The first unit is home to screen printing, screen making, sewing, digital printing and an art department with three designers. “We have a real emphasis on the innovation and creativity of our design department,” Stuart comments. “Our ethos is to combine painting and illustration with the technical support of computer-aided design. With our experienced artists and illustrators, we are not just offering a printed product. We are able to design it for them.”
Since starting up in 1980, the company has expanded way beyond just tea towels although Stuart says “the emphasis is on high-quality crafted textile products finished in the UK”. Its printed products include aprons made from heavyweight cotton drill and shopping bags in cotton calico, canvas and jute as well as silk scarves and ties and other clothing that can be customised through printing or embroidery. These are complemented by printed promotional mugs, ceramic or earthenware, which are produced elsewhere.
A core part of its customer base is retail, with Stuart Morris producing personalised printed textile products for shops and online retailers as well as working with many designers on bringing their visions to life on fabric, from bags and tea towels to oven gloves and cushion covers. The portfolio also includes customised stationery such as greeting cards, solid glass paperweights and full-colour notepads.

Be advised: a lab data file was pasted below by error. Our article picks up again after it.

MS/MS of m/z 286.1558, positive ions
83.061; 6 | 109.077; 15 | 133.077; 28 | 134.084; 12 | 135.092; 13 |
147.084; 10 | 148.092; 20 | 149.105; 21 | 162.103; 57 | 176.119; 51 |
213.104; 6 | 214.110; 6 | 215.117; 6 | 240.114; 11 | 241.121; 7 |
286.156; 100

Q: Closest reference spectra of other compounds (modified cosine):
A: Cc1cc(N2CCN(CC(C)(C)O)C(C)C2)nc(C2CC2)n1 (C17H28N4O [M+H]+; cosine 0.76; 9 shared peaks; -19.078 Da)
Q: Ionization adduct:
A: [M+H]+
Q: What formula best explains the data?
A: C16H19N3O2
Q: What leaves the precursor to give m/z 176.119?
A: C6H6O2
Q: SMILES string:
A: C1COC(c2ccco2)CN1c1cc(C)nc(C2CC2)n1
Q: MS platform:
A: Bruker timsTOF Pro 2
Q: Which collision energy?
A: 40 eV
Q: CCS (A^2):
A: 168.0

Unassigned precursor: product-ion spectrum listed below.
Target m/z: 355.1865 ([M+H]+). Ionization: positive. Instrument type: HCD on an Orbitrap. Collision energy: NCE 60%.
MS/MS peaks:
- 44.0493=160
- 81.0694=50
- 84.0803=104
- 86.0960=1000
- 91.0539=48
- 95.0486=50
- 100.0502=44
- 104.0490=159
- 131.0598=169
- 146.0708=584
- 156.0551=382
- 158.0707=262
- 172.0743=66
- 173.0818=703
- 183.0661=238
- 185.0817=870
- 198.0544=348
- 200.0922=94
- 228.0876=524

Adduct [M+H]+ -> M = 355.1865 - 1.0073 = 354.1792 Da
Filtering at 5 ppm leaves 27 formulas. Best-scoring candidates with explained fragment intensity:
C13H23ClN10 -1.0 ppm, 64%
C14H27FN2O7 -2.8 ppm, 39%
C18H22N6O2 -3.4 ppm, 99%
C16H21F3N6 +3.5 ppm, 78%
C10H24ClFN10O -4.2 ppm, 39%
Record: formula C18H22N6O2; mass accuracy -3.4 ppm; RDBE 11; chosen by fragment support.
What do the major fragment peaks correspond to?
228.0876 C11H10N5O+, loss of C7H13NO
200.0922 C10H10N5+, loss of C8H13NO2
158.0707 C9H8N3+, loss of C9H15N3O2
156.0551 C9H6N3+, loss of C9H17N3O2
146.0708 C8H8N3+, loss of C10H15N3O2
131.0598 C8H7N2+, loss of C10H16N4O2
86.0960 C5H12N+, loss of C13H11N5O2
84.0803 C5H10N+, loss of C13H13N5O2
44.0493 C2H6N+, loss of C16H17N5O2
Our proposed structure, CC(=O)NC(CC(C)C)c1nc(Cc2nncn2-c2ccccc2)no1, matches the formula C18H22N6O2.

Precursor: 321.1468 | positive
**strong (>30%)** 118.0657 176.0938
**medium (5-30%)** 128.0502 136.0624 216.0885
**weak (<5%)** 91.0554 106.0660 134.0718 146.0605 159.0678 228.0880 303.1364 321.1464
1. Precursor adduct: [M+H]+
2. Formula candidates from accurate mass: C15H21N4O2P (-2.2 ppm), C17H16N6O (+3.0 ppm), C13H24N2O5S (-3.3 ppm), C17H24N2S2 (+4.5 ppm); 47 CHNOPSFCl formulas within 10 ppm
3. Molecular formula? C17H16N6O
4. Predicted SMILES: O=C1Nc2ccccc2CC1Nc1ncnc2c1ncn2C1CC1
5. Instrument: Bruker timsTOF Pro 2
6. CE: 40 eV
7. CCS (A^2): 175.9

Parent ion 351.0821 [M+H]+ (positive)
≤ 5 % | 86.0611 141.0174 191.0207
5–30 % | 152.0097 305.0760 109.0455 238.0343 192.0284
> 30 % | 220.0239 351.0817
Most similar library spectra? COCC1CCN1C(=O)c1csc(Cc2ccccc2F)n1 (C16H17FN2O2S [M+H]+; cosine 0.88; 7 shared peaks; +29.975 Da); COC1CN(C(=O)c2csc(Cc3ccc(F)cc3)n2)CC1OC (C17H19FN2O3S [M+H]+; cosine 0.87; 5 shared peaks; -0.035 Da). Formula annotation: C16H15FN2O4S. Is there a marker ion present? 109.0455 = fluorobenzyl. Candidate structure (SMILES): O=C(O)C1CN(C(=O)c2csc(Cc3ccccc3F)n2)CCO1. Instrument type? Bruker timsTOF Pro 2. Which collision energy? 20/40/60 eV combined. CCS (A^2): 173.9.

From small orders to large
Working with artists and illustrators such as Chloë Gardner, Richard Bawdon, Sarah Young and Laura Stoddart, the company is supplying orders from double figures to thousands of pieces. To serve the retail market, the company can now provide products bagged up, with bespoke header cards, care labels, belly bands, swing tags and barcodes. It is also about to embark on a new online venture, Watercolour Britain, selling printed products featuring the work of Diz Andrews.
More generally, the company has identified home interiors as an opportunity, Stuart adds. “I want to push more on that side, particularly with my own designs.” Another core market has always been the heritage retail sector, supplying merchandise such as bags, aprons, sweat shirts, T-shirts, scarves, ties and, of course, tea towels to the likes of English Heritage, the National Trust and Historic Scotland.
The product portfolio has also proven to be perfect for school and church fundraising in both the UK and overseas, with Stuart Morris being one of the first to offer the school self-portrait tea towel. Products can be printed with any design including children’s own drawings, with minimum orders as small as 25. Another revenue stream is personalised tea towels for weddings, again for orders of 25 and upwards.